If we can study response from one bodily intelligence, in this instance the blood cell population, to a simple release of status information from cells in a dish, we could establish something basic, something measurable, on which to build further discussion and exploration. It could provide an empirical analysis of the information released by acupuncture and fuel desire to ask more integrated questions. What about anatomical and chemical networks make certain information releasable from particular point locations? For example, HT7 and PC7 are very close to one another on the inner wrist surface — does something about their position make them particularly relevant to emotional stability, a common application of both? Could cells at these positions store specialized information, or might they release their information into a local environment that has special sensitivity, or could a combination of these possibilities be in play? And how do different meridians link up into a larger network? Researchers who study acupuncture are in an exciting time. Work continues on understanding the whole organism response to treatment, even as approaches using cultured cells are becoming more productive and targeted. Along this experimental continuum, I hope that partnerships between researchers and practitioners will be naturally enriched, for the benefit of us all.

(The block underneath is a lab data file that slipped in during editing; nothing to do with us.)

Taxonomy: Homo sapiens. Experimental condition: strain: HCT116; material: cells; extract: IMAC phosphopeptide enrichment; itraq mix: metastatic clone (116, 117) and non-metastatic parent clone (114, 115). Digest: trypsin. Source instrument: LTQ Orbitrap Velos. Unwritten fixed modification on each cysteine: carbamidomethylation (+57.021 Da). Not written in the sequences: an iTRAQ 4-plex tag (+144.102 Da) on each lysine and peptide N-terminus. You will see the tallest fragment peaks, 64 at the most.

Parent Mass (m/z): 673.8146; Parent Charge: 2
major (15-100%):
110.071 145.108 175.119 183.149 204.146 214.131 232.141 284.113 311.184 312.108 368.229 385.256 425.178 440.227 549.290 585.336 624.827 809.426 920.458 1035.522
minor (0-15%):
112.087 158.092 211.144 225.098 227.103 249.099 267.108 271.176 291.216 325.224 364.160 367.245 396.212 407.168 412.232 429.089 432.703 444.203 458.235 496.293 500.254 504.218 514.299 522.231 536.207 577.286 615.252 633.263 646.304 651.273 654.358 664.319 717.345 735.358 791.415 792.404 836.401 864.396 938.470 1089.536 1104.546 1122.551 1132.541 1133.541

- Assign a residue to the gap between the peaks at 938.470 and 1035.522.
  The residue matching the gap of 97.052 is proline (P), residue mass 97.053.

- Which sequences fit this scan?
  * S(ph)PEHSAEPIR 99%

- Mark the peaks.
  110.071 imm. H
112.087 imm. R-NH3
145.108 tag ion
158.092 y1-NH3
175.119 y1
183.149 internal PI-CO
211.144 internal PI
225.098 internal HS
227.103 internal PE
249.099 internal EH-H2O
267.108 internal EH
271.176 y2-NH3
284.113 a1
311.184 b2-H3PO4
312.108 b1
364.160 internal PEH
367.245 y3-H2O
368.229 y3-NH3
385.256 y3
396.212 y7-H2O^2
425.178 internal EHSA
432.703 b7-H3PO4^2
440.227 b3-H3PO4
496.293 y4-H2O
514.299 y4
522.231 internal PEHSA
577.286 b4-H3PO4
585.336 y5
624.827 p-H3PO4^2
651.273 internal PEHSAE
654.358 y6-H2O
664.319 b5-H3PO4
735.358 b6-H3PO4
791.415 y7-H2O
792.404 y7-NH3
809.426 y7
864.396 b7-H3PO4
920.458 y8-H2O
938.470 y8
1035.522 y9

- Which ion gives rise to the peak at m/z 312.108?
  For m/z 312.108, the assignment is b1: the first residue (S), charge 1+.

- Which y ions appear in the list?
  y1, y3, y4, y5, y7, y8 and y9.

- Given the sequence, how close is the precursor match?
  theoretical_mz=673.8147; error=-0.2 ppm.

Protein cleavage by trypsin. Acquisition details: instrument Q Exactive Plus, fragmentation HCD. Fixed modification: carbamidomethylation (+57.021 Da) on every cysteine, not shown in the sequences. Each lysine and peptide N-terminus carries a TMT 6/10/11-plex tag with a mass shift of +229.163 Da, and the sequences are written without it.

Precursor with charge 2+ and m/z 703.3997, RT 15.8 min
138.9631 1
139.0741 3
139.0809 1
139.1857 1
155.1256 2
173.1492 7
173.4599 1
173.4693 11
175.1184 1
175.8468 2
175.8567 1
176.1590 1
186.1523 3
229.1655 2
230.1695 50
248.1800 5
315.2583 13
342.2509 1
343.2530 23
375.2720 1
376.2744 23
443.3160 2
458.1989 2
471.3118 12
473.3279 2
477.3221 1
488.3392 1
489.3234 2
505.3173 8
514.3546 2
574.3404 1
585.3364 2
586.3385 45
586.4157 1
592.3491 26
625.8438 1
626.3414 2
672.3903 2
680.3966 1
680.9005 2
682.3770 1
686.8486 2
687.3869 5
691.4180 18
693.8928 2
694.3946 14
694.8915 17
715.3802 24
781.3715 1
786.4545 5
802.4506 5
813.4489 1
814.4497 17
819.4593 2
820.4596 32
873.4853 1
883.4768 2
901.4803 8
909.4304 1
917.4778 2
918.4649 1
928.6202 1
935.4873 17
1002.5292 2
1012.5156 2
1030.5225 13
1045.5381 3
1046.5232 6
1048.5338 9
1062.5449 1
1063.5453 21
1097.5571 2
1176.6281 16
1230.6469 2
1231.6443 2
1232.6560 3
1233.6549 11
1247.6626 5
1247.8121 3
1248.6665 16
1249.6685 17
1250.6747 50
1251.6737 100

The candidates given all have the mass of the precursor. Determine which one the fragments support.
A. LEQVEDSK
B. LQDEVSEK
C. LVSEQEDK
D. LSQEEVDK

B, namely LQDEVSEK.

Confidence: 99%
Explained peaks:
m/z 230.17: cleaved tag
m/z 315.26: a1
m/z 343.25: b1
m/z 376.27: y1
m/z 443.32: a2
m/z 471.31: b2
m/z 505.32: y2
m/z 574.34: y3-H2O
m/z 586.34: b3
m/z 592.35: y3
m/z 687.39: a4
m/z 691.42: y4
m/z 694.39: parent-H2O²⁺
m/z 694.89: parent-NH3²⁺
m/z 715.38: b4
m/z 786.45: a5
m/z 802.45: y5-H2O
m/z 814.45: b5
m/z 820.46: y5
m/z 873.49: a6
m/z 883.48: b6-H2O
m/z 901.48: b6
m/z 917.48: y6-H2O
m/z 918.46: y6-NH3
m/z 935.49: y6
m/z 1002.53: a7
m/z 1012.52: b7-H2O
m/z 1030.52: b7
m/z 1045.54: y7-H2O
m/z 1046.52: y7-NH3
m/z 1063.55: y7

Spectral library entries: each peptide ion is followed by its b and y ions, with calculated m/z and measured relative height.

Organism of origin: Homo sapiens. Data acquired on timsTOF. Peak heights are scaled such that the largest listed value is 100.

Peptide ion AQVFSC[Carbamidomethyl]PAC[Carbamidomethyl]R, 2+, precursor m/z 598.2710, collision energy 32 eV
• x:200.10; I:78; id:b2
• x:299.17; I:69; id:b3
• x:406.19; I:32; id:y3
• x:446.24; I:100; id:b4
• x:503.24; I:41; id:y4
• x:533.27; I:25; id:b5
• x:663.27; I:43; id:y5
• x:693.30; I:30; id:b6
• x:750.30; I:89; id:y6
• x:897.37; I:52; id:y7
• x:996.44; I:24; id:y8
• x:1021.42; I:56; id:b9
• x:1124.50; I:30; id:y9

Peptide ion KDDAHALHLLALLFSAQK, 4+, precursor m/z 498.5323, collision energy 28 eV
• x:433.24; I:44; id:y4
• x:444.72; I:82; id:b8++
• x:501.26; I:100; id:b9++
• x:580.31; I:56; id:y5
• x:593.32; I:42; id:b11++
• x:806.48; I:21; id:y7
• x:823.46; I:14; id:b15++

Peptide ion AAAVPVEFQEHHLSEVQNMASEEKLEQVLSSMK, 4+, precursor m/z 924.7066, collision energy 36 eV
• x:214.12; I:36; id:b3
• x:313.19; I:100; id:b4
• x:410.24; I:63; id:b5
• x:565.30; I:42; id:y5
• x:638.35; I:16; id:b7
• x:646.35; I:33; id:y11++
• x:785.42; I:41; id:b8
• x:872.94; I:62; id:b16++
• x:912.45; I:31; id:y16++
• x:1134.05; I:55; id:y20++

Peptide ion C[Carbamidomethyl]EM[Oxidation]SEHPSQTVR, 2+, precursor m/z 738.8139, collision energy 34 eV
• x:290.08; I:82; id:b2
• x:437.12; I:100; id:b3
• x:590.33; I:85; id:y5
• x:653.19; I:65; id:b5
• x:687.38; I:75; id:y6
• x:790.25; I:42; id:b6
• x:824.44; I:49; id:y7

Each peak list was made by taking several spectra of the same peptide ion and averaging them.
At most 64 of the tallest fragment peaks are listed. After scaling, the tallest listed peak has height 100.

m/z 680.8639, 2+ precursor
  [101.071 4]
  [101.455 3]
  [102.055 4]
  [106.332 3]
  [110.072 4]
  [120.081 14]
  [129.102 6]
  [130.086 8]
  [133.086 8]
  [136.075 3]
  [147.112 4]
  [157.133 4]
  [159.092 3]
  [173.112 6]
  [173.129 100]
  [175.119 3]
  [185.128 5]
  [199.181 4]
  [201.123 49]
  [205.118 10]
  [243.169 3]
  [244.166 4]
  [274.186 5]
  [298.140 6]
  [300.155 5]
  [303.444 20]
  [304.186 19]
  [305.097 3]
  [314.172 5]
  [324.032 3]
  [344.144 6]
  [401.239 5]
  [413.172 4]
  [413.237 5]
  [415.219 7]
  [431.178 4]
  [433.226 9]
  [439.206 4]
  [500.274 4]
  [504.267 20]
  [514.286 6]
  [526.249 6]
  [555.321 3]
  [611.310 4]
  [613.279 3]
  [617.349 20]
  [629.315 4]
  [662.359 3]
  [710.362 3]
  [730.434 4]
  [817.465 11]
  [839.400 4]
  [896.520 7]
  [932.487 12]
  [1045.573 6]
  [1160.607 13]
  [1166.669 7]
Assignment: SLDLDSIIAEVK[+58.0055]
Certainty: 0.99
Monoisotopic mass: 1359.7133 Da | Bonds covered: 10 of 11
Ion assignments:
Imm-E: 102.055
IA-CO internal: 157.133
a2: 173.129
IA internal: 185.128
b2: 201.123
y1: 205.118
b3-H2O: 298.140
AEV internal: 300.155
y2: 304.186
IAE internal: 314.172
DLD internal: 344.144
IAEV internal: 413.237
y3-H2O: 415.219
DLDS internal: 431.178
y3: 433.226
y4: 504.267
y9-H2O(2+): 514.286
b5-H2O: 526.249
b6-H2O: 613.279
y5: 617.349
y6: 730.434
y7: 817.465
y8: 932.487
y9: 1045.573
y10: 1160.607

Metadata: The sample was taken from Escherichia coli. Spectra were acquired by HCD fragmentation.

1. Langevin HM, Churchill DL, Cipolla MJ. Mechanical signaling through connective tissue: a mechanism for the therapeutic effect of acupuncture. FASEB J. 2001 Oct;15(12):2275-82.
  2. Langevin HM, Bouffard NA, Churchill DL, Badger GJ. Connective tissue fibroblast response to acupuncture acupuncture: dose-dependent effect of bidirectional needle rotation. J Altern Complement Med. 2007 Apr;13(3):355-60.
  3. Bonten EJ, Annunziata I, d'Azzo A. Lysosomal multienzyme complex: pros and cons of working together. Cell Mol Life Sci. 2014 Jun;71(11):2017-32.
  4. Jaiswal JK, Andrews NW, Simon SM. Membrane proximal lysosomes are the major vesicles responsible for calcium-dependent exocytosis in nonsecretory cells. J Cell Biol. 2002 Nov 25;159(4):625-35.

Dr. White-Gilbertson began her professional life as an acupuncturist in 2000 after studying at The Midwest College for Oriental Medicine (then The Midwest College for the Study of Oriental Medicine). In 2002, a long standing interest in possible connections between acupuncture and Western biomedicine led her to formally train in molecular biology. She earned a PhD for her work in chemotherapy resistance and programmed cell death as part of a dual degree program which also granted her a Masters in Clinical Research from the Medical University of South Carolina in 2009. In total, Dr. White-Gilbertson spent 10 years researching cancer biology and now works with cancer databases addressing issues of incidence and outcome for this difficult disease. She lives and works in Charleston, SC.